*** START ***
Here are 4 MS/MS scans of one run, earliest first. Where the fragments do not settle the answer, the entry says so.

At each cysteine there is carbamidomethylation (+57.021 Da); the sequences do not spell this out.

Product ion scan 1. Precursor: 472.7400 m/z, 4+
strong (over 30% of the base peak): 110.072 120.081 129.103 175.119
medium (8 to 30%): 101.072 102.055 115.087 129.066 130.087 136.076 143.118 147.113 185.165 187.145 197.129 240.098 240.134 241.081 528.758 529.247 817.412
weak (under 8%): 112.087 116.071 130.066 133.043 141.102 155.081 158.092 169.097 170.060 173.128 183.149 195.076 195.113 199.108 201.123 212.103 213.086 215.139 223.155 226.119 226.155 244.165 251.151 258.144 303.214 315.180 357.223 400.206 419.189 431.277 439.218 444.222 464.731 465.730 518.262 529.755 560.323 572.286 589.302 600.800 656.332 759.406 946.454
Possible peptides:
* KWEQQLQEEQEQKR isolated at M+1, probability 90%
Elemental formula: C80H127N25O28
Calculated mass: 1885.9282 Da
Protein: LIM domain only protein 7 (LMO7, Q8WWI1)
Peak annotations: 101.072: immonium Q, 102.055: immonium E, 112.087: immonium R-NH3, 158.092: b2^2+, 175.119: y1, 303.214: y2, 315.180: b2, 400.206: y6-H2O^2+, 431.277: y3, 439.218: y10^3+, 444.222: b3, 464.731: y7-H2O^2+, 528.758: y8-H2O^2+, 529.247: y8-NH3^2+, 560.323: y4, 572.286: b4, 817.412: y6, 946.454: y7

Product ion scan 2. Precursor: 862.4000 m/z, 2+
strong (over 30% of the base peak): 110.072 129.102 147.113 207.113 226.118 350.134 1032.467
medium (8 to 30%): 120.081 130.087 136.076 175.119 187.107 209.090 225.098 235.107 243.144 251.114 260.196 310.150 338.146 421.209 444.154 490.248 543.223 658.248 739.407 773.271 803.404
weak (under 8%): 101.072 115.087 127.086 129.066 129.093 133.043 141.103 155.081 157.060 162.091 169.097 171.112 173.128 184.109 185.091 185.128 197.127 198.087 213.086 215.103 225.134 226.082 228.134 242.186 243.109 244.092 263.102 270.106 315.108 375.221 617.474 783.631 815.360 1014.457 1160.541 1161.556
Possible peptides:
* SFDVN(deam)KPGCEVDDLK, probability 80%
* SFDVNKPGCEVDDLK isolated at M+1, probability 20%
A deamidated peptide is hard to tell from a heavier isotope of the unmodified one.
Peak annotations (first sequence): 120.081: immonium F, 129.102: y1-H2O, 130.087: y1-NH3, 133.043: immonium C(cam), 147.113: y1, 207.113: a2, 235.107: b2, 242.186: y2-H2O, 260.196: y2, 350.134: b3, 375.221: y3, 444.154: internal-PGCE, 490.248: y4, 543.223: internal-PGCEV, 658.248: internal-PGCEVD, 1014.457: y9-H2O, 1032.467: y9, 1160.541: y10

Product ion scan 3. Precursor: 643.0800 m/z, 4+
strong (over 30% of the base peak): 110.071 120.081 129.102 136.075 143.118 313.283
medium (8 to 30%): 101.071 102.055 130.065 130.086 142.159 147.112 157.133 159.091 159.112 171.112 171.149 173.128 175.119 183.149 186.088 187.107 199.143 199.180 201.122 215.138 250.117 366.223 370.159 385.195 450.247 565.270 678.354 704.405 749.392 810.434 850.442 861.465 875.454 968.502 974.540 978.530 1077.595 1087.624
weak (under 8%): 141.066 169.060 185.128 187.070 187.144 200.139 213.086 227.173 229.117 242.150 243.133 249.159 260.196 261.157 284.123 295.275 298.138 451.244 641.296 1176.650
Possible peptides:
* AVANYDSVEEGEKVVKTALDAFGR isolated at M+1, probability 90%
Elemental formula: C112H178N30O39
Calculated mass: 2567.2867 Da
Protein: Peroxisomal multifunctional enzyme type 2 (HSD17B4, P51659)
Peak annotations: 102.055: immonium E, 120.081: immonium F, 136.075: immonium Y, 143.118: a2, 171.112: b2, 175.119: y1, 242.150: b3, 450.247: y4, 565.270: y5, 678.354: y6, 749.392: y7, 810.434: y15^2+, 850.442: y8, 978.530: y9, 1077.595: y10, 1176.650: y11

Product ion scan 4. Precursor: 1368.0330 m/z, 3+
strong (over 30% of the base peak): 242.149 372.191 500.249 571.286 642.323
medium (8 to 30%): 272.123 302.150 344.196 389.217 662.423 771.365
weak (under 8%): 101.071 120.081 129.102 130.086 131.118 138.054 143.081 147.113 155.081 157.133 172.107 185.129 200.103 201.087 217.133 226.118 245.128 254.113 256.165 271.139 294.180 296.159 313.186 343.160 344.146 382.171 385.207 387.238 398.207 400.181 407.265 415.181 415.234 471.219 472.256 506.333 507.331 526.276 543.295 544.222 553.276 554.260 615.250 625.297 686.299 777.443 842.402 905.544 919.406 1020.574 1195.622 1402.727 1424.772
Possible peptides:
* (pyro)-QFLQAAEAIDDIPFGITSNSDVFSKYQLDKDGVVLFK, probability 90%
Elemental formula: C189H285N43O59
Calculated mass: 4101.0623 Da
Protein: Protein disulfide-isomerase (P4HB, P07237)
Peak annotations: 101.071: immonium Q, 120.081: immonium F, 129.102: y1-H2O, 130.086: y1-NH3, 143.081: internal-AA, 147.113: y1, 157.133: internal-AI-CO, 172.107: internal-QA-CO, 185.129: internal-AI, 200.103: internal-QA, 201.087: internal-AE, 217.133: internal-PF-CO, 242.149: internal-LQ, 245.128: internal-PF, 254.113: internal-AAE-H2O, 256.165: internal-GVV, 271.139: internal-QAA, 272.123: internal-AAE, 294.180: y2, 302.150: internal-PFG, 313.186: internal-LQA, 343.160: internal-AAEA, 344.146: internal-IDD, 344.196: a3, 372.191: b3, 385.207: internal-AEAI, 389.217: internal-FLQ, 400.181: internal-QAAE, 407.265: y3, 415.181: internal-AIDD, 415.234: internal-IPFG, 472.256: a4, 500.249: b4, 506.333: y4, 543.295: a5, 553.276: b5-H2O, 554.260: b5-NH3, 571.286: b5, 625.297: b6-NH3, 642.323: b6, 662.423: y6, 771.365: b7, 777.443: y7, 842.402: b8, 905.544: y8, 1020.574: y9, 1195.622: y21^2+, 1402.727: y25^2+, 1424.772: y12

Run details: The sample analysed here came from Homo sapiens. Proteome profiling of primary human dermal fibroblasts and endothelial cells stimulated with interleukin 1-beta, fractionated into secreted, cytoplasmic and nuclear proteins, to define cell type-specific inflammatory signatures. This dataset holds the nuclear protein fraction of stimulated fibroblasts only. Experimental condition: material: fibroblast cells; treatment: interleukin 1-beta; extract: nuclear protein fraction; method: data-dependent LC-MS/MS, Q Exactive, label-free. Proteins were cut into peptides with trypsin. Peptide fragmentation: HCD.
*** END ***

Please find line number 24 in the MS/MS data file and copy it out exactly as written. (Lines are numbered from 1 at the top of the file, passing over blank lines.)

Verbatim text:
medium (8 to 30%): 101.071 102.055 130.065 130.086 142.159 147.112 157.133 159.091 159.112 171.112 171.149 173.128 175.119 183.149 186.088 187.107 199.143 199.180 201.122 215.138 250.117 366.223 370.159 385.195 450.247 565.270 678.354 704.405 749.392 810.434 850.442 861.465 875.454 968.502 974.540 978.530 1077.595 1087.624